In this study, we estimate the location and magnitude of Central Asian earthquake from macroseismic intensity data. A set of 2373 intensity observations from 15 earthquakes is analysed to calibrate non-parametric models for the source and attenuation with distance, the distance being computed from the instrumental epicentres located according to the International Seismological Centre (ISC) catalogue. In a second step, the non-parametric source model is regressed against different magnitude values (e.g. M LH , m b , M S , M w ) as listed in various instrumental catalogues. The reliability of the calibrated model is then assessed by applying the methodology to macroseismic intensity data from 29 validation earthquakes for which both M LH and m b are available from the Central Asian Seismic Risk Initiative (CASRI) project and the ISC catalogue. An overall agreement is found for both the location and magnitude of these events, with the distribution of the differences between instrumental and intensity-based magnitudes having almost a zero mean, and standard deviations equal to 0.30 and 0.44 for m b and M LH , respectively. The largest discrepancies are observed for the location of the 1985, M LH = 7.0 southern Xinjiang earthquake, whose location is outside the area covered by the intensity assignments, and for the magnitude of the 1974, m b = 6.2 Markansu earthquake, which shows a difference in magnitude greater than one unit in terms of M LH . Finally, the relationships calibrated for the non-parametric source model are applied to assign different magnitude-scale values to earthquakes that lack instrumental information. In particular, an intensity-based moment magnitude is assigned to all of the validation earthquakes.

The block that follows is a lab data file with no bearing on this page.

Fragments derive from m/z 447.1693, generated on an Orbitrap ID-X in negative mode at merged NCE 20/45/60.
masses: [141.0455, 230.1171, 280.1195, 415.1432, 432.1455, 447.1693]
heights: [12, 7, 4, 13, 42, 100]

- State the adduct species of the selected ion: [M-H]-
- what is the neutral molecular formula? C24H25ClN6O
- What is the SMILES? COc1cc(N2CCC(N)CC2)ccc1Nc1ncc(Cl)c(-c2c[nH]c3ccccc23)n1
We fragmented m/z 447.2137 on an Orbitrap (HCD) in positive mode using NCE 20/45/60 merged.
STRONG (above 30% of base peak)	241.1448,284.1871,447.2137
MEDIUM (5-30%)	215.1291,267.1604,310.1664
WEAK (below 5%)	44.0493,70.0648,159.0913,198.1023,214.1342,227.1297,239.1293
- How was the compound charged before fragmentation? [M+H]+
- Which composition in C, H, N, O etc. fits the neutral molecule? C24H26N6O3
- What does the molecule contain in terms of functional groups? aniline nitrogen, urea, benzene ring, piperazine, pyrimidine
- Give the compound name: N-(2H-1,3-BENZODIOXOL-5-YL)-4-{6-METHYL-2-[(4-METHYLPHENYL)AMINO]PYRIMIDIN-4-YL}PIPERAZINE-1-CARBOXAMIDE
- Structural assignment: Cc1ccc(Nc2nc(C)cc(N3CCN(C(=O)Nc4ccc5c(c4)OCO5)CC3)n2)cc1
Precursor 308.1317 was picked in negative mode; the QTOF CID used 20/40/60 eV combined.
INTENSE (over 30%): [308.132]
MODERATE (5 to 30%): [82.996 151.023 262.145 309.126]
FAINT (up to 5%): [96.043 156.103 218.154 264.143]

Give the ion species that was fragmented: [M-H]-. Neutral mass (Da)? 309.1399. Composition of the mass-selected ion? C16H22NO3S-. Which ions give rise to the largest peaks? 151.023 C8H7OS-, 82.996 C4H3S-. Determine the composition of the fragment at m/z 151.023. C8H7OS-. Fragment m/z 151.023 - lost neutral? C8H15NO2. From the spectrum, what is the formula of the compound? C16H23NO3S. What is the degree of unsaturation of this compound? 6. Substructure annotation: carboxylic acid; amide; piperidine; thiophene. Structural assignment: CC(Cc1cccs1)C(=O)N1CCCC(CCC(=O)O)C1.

Oxford University Press
on behalf of
The Deutsche Geophysikalische Gesellschaft (DGG) and the Royal Astronomical Society (RAS).